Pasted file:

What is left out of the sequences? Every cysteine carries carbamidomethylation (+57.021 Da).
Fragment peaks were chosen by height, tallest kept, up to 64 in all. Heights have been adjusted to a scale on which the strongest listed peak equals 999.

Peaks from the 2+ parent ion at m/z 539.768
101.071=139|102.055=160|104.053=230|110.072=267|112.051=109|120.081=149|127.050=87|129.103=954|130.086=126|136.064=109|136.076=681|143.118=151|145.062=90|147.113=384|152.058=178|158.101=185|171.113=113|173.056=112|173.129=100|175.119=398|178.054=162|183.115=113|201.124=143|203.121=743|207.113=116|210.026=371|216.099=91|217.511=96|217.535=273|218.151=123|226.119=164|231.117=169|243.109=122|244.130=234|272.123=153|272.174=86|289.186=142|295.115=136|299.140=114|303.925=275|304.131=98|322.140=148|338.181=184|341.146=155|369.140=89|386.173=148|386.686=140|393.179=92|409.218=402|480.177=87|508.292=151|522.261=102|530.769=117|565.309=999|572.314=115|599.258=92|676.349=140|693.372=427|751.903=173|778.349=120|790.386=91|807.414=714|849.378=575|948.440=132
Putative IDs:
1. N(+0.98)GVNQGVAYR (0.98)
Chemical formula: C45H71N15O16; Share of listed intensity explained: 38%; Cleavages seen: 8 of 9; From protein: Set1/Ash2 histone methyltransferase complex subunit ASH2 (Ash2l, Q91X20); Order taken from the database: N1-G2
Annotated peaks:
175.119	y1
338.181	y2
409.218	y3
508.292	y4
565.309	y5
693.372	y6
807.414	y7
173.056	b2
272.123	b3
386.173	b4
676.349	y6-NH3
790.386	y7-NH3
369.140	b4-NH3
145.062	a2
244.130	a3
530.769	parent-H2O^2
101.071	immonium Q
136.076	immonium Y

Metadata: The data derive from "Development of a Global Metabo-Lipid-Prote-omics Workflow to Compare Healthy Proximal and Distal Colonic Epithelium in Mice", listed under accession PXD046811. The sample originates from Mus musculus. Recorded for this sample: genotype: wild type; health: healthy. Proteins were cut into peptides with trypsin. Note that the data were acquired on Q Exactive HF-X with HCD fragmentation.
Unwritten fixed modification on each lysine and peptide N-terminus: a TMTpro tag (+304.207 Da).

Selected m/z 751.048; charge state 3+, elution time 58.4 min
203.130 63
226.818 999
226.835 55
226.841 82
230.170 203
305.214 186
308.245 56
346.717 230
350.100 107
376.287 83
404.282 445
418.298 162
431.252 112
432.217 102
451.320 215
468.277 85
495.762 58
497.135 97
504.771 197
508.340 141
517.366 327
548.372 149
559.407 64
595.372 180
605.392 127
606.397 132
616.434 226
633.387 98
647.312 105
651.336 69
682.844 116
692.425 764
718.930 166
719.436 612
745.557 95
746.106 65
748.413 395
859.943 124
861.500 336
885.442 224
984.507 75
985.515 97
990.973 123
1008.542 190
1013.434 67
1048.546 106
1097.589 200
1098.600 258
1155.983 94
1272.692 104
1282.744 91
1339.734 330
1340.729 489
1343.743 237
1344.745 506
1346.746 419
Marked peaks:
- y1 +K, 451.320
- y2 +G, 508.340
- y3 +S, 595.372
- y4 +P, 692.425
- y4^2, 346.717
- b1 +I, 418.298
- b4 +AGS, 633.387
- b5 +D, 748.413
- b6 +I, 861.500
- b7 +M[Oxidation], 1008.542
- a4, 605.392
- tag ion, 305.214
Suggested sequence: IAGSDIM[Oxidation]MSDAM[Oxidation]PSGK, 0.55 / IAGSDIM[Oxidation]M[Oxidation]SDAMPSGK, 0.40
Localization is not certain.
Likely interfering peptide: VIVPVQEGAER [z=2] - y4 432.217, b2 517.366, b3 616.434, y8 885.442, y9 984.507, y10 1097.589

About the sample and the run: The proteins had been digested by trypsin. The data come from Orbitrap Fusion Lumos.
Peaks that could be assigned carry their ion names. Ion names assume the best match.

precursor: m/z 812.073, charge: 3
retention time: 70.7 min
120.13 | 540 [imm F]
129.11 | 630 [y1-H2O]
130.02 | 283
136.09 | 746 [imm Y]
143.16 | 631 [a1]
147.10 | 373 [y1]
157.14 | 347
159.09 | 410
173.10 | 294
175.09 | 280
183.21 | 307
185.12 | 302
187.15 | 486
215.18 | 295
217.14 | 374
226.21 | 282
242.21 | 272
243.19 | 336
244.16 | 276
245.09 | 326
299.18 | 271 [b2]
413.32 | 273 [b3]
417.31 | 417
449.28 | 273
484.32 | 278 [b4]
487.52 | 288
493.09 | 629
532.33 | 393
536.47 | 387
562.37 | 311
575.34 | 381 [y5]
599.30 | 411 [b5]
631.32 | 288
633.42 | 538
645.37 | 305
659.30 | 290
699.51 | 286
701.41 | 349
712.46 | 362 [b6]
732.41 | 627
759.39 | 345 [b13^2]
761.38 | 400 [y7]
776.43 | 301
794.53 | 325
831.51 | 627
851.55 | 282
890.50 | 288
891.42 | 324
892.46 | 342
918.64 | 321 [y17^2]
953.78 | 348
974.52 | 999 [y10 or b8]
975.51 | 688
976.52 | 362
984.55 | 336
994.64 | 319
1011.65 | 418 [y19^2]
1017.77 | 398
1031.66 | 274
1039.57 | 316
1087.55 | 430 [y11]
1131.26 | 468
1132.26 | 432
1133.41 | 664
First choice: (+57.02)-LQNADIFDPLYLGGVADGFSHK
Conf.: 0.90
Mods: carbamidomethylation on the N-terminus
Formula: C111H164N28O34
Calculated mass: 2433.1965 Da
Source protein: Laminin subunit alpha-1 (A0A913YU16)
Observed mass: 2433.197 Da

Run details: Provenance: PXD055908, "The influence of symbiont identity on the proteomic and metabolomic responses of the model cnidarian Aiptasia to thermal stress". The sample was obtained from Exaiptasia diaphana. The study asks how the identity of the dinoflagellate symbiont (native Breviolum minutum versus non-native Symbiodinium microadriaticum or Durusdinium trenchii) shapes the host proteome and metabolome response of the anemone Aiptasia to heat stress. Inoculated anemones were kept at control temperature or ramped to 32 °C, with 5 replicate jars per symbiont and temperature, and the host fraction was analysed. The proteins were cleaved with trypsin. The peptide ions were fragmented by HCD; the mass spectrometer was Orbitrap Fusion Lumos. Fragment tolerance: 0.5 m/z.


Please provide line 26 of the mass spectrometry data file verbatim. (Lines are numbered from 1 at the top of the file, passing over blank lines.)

136.076	immonium Y